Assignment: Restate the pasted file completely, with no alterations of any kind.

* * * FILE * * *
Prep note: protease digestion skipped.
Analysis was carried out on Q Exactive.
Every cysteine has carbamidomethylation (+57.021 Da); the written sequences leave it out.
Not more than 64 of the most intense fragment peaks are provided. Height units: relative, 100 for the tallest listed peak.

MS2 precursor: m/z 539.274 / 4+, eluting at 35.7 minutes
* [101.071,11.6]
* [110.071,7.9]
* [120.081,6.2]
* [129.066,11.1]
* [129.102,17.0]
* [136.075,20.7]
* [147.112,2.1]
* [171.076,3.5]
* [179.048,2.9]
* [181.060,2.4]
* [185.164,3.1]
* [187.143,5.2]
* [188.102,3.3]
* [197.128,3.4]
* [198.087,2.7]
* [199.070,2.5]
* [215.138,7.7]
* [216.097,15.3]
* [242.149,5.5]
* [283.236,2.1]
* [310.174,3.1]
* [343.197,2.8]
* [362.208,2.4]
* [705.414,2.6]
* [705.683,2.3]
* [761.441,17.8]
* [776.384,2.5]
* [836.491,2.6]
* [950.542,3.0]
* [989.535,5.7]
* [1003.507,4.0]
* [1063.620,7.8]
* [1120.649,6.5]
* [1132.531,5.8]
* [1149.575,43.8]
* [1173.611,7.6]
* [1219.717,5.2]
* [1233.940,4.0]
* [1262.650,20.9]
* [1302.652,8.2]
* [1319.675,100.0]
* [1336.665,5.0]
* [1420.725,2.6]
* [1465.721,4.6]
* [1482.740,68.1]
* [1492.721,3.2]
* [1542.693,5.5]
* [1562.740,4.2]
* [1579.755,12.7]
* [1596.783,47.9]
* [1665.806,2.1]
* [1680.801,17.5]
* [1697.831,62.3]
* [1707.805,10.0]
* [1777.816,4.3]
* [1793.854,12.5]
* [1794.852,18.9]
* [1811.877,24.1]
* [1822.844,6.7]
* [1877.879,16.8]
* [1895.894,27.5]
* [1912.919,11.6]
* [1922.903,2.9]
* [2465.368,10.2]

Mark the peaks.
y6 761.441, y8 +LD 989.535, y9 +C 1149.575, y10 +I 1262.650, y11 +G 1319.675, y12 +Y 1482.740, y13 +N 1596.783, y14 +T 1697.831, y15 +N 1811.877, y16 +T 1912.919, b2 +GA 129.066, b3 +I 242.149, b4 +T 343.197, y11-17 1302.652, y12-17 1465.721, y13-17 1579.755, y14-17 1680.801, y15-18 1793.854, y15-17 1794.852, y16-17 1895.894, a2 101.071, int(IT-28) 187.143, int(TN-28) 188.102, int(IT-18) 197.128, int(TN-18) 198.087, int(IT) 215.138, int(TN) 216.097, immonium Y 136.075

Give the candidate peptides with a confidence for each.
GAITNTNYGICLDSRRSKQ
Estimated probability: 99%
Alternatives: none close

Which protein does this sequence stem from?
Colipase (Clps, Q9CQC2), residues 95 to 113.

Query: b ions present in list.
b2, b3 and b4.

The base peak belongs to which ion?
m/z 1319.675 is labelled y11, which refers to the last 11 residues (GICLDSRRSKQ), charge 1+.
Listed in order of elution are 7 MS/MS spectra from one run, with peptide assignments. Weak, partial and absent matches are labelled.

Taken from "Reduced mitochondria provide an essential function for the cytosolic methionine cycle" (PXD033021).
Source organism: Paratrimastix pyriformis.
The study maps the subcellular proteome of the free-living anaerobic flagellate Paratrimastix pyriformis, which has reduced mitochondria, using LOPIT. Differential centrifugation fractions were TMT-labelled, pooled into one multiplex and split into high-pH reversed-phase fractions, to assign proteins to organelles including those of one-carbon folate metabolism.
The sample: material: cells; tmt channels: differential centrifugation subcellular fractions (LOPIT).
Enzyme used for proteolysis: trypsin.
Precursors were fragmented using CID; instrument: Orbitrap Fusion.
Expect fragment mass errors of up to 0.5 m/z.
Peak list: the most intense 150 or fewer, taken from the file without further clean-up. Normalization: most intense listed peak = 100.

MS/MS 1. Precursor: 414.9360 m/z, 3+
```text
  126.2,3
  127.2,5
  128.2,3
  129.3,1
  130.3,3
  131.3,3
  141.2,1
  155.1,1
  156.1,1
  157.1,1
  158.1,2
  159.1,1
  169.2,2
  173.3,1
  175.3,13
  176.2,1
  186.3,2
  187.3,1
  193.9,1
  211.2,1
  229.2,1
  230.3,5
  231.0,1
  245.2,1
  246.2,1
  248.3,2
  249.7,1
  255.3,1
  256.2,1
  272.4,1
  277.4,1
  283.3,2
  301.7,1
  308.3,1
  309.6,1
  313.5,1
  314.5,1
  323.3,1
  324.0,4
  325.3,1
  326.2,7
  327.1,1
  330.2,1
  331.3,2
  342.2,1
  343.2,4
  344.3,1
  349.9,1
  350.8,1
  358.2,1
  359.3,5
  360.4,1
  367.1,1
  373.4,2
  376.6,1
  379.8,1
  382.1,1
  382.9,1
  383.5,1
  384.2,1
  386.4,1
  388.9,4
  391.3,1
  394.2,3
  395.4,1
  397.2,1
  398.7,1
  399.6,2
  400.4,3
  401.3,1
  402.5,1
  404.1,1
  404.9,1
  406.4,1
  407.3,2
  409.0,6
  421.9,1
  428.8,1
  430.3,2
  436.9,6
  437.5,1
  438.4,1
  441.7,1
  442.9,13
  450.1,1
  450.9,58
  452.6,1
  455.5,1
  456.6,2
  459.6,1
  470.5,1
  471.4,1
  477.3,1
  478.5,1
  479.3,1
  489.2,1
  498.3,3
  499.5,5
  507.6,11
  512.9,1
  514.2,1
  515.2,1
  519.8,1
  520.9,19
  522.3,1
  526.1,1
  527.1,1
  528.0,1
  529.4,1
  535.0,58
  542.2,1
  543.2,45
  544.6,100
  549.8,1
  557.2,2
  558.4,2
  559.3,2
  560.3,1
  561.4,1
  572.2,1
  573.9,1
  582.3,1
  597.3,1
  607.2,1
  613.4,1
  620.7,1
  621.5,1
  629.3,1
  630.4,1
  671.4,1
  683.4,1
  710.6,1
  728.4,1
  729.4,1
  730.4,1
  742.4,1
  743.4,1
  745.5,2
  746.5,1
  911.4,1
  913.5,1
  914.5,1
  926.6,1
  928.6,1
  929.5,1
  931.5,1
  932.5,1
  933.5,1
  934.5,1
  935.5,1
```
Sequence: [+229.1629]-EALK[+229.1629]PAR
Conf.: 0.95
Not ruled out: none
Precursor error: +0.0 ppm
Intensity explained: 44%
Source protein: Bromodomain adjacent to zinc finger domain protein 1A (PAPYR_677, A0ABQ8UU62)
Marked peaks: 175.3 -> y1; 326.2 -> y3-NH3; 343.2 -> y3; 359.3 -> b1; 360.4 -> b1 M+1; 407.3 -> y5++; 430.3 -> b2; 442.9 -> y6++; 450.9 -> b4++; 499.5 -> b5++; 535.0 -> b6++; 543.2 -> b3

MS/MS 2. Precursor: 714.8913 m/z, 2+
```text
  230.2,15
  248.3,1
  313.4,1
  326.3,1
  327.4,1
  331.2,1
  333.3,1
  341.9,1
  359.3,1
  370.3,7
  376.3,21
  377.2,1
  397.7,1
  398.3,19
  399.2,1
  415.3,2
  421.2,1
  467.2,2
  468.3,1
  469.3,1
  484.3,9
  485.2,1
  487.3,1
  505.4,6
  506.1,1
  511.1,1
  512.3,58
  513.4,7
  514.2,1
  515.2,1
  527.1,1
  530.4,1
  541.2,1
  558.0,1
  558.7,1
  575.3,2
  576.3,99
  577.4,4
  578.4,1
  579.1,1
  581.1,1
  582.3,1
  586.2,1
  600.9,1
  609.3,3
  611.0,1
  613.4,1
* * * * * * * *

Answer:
Prep note: protease digestion skipped.
Analysis was carried out on Q Exactive.
Every cysteine has carbamidomethylation (+57.021 Da); the written sequences leave it out.
Not more than 64 of the most intense fragment peaks are provided. Height units: relative, 100 for the tallest listed peak.

MS2 precursor: m/z 539.274 / 4+, eluting at 35.7 minutes
* [101.071,11.6]
* [110.071,7.9]
* [120.081,6.2]
* [129.066,11.1]
* [129.102,17.0]
* [136.075,20.7]
* [147.112,2.1]
* [171.076,3.5]
* [179.048,2.9]
* [181.060,2.4]
* [185.164,3.1]
* [187.143,5.2]
* [188.102,3.3]
* [197.128,3.4]
* [198.087,2.7]
* [199.070,2.5]
* [215.138,7.7]
* [216.097,15.3]
* [242.149,5.5]
* [283.236,2.1]
* [310.174,3.1]
* [343.197,2.8]
* [362.208,2.4]
* [705.414,2.6]
* [705.683,2.3]
* [761.441,17.8]
* [776.384,2.5]
* [836.491,2.6]
* [950.542,3.0]
* [989.535,5.7]
* [1003.507,4.0]
* [1063.620,7.8]
* [1120.649,6.5]
* [1132.531,5.8]
* [1149.575,43.8]
* [1173.611,7.6]
* [1219.717,5.2]
* [1233.940,4.0]
* [1262.650,20.9]
* [1302.652,8.2]
* [1319.675,100.0]
* [1336.665,5.0]
* [1420.725,2.6]
* [1465.721,4.6]
* [1482.740,68.1]
* [1492.721,3.2]
* [1542.693,5.5]
* [1562.740,4.2]
* [1579.755,12.7]
* [1596.783,47.9]
* [1665.806,2.1]
* [1680.801,17.5]
* [1697.831,62.3]
* [1707.805,10.0]
* [1777.816,4.3]
* [1793.854,12.5]
* [1794.852,18.9]
* [1811.877,24.1]
* [1822.844,6.7]
* [1877.879,16.8]
* [1895.894,27.5]
* [1912.919,11.6]
* [1922.903,2.9]
* [2465.368,10.2]

Mark the peaks.
y6 761.441, y8 +LD 989.535, y9 +C 1149.575, y10 +I 1262.650, y11 +G 1319.675, y12 +Y 1482.740, y13 +N 1596.783, y14 +T 1697.831, y15 +N 1811.877, y16 +T 1912.919, b2 +GA 129.066, b3 +I 242.149, b4 +T 343.197, y11-17 1302.652, y12-17 1465.721, y13-17 1579.755, y14-17 1680.801, y15-18 1793.854, y15-17 1794.852, y16-17 1895.894, a2 101.071, int(IT-28) 187.143, int(TN-28) 188.102, int(IT-18) 197.128, int(TN-18) 198.087, int(IT) 215.138, int(TN) 216.097, immonium Y 136.075

Give the candidate peptides with a confidence for each.
GAITNTNYGICLDSRRSKQ
Estimated probability: 99%
Alternatives: none close

Which protein does this sequence stem from?
Colipase (Clps, Q9CQC2), residues 95 to 113.

Query: b ions present in list.
b2, b3 and b4.

The base peak belongs to which ion?
m/z 1319.675 is labelled y11, which refers to the last 11 residues (GICLDSRRSKQ), charge 1+.
Listed in order of elution are 7 MS/MS spectra from one run, with peptide assignments. Weak, partial and absent matches are labelled.

Taken from "Reduced mitochondria provide an essential function for the cytosolic methionine cycle" (PXD033021).
Source organism: Paratrimastix pyriformis.
The study maps the subcellular proteome of the free-living anaerobic flagellate Paratrimastix pyriformis, which has reduced mitochondria, using LOPIT. Differential centrifugation fractions were TMT-labelled, pooled into one multiplex and split into high-pH reversed-phase fractions, to assign proteins to organelles including those of one-carbon folate metabolism.
The sample: material: cells; tmt channels: differential centrifugation subcellular fractions (LOPIT).
Enzyme used for proteolysis: trypsin.
Precursors were fragmented using CID; instrument: Orbitrap Fusion.
Expect fragment mass errors of up to 0.5 m/z.
Peak list: the most intense 150 or fewer, taken from the file without further clean-up. Normalization: most intense listed peak = 100.

MS/MS 1. Precursor: 414.9360 m/z, 3+
```text
  126.2,3
  127.2,5
  128.2,3
  129.3,1
  130.3,3
  131.3,3
  141.2,1
  155.1,1
  156.1,1
  157.1,1
  158.1,2
  159.1,1
  169.2,2
  173.3,1
  175.3,13
  176.2,1
  186.3,2
  187.3,1
  193.9,1
  211.2,1
  229.2,1
  230.3,5
  231.0,1
  245.2,1
  246.2,1
  248.3,2
  249.7,1
  255.3,1
  256.2,1
  272.4,1
  277.4,1
  283.3,2
  301.7,1
  308.3,1
  309.6,1
  313.5,1
  314.5,1
  323.3,1
  324.0,4
  325.3,1
  326.2,7
  327.1,1
  330.2,1
  331.3,2
  342.2,1
  343.2,4
  344.3,1
  349.9,1
  350.8,1
  358.2,1
  359.3,5
  360.4,1
  367.1,1
  373.4,2
  376.6,1
  379.8,1
  382.1,1
  382.9,1
  383.5,1
  384.2,1
  386.4,1
  388.9,4
  391.3,1
  394.2,3
  395.4,1
  397.2,1
  398.7,1
  399.6,2
  400.4,3
  401.3,1
  402.5,1
  404.1,1
  404.9,1
  406.4,1
  407.3,2
  409.0,6
  421.9,1
  428.8,1
  430.3,2
  436.9,6
  437.5,1
  438.4,1
  441.7,1
  442.9,13
  450.1,1
  450.9,58
  452.6,1
  455.5,1
  456.6,2
  459.6,1
  470.5,1
  471.4,1
  477.3,1
  478.5,1
  479.3,1
  489.2,1
  498.3,3
  499.5,5
  507.6,11
  512.9,1
  514.2,1
  515.2,1
  519.8,1
  520.9,19
  522.3,1
  526.1,1
  527.1,1
  528.0,1
  529.4,1
  535.0,58
  542.2,1
  543.2,45
  544.6,100
  549.8,1
  557.2,2
  558.4,2
  559.3,2
  560.3,1
  561.4,1
  572.2,1
  573.9,1
  582.3,1
  597.3,1
  607.2,1
  613.4,1
  620.7,1
  621.5,1
  629.3,1
  630.4,1
  671.4,1
  683.4,1
  710.6,1
  728.4,1
  729.4,1
  730.4,1
  742.4,1
  743.4,1
  745.5,2
  746.5,1
  911.4,1
  913.5,1
  914.5,1
  926.6,1
  928.6,1
  929.5,1
  931.5,1
  932.5,1
  933.5,1
  934.5,1
  935.5,1
```
Sequence: [+229.1629]-EALK[+229.1629]PAR
Conf.: 0.95
Not ruled out: none
Precursor error: +0.0 ppm
Intensity explained: 44%
Source protein: Bromodomain adjacent to zinc finger domain protein 1A (PAPYR_677, A0ABQ8UU62)
Marked peaks: 175.3 -> y1; 326.2 -> y3-NH3; 343.2 -> y3; 359.3 -> b1; 360.4 -> b1 M+1; 407.3 -> y5++; 430.3 -> b2; 442.9 -> y6++; 450.9 -> b4++; 499.5 -> b5++; 535.0 -> b6++; 543.2 -> b3

MS/MS 2. Precursor: 714.8913 m/z, 2+
```text
  230.2,15
  248.3,1
  313.4,1
  326.3,1
  327.4,1
  331.2,1
  333.3,1
  341.9,1
  359.3,1
  370.3,7
  376.3,21
  377.2,1
  397.7,1
  398.3,19
  399.2,1
  415.3,2
  421.2,1
  467.2,2
  468.3,1
  469.3,1
  484.3,9
  485.2,1
  487.3,1
  505.4,6
  506.1,1
  511.1,1
  512.3,58
  513.4,7
  514.2,1
  515.2,1
  527.1,1
  530.4,1
  541.2,1
  558.0,1
  558.7,1
  575.3,2
  576.3,99
  577.4,4
  578.4,1
  579.1,1
  581.1,1
  582.3,1
  586.2,1
  600.9,1
  609.3,3
  611.0,1
  613.4,1